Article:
The Future of Patient-Reported Outcomes in Chronic Kidney Disease

According to a story from docwirenews.com, health-related quality of life (HRQOL) is going to be significantly impacted in patients with chronic kidney disease (CKD), especially as the disease progresses. Biomarkers such as estimated glomerular filtration are of use for measuring disease activity, but don’t give the full story about the symptoms and quality of life a patient is experiencing. Therefore, patient self-reporting has become more important and the use of electronic patient reported outcome measures (ePROMs) is likely to increase in the future. A recent study gathered some data on patient and clinician perspectives on using such platforms.

About Chronic Kidney Disease

Chronic kidney disease is an illness in which the functionality of the kidneys is affected over time. This progressive disease can occur over a period of months or years and often results in eventual kidney failure. This disease often causes no symptoms at first. There are a number of risk factors for chronic kidney disease, such as diabetes, glomerulonephritis, family history, and high blood pressure. The cause is not known in all cases. As the disease progresses, symptoms such as leg swelling, confusion, fatigue, vomiting, loss of appetite, heart disease, bone disease, anemia, and high blood pressure may appear. Treatment may include dietary changes, certain medications, and, in later stages, dialysis or kidney transplant. The most common cause of death for people with chronic kidney disease is cardiovascular disease, which may appear before the kidneys completely shut down. To learn more about chronic kidney disease, click here.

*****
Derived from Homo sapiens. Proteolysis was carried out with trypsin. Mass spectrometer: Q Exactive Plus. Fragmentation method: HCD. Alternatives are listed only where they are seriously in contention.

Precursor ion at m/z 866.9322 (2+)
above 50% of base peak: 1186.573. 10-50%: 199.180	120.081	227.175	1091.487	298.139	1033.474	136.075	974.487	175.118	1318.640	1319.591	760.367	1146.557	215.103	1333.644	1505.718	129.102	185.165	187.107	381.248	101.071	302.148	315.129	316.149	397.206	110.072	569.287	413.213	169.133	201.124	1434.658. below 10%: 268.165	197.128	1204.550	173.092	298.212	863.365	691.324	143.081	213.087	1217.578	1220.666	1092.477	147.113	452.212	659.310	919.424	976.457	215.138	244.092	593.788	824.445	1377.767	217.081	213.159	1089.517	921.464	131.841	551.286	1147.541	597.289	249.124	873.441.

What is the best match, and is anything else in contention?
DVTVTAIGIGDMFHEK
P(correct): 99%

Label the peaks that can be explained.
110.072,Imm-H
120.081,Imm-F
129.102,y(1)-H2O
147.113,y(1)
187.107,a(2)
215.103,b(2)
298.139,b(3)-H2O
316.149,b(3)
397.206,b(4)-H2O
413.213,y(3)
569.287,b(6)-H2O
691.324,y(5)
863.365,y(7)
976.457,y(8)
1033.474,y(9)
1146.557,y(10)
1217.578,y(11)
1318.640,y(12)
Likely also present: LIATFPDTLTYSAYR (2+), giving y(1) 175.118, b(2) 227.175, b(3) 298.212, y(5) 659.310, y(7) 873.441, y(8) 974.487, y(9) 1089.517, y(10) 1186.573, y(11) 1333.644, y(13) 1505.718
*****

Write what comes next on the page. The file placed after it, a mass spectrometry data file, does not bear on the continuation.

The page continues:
About The Study

The small scale study included patients with advanced disease that was not dialysis-dependent. A total of 12 patients were involved, with 11 of them being 50 years or older. The patients mostly indicated a willingness to regularly submit ePROMs as a part of their treatment regimen. However, there were concerns about patient burden and limitations to internet access and the use of electronic devices. Regardless, patients felt that ePROMs could help gather important data, improve communication between patients and caregivers, and reduce the frequency of hospital visits.

22 clinicians were also surveyed about ePROMs. Both groups felt that they could pose a significant burden if submitted at a frequency of more than once a month. Clinicians also felt that their use should be based on their ability to have a positive impact on outcomes.

Ultimately, it seems that ePROMs could play a significant role in the future management of chronic kidney disease and potentially other long term illnesses in the future. 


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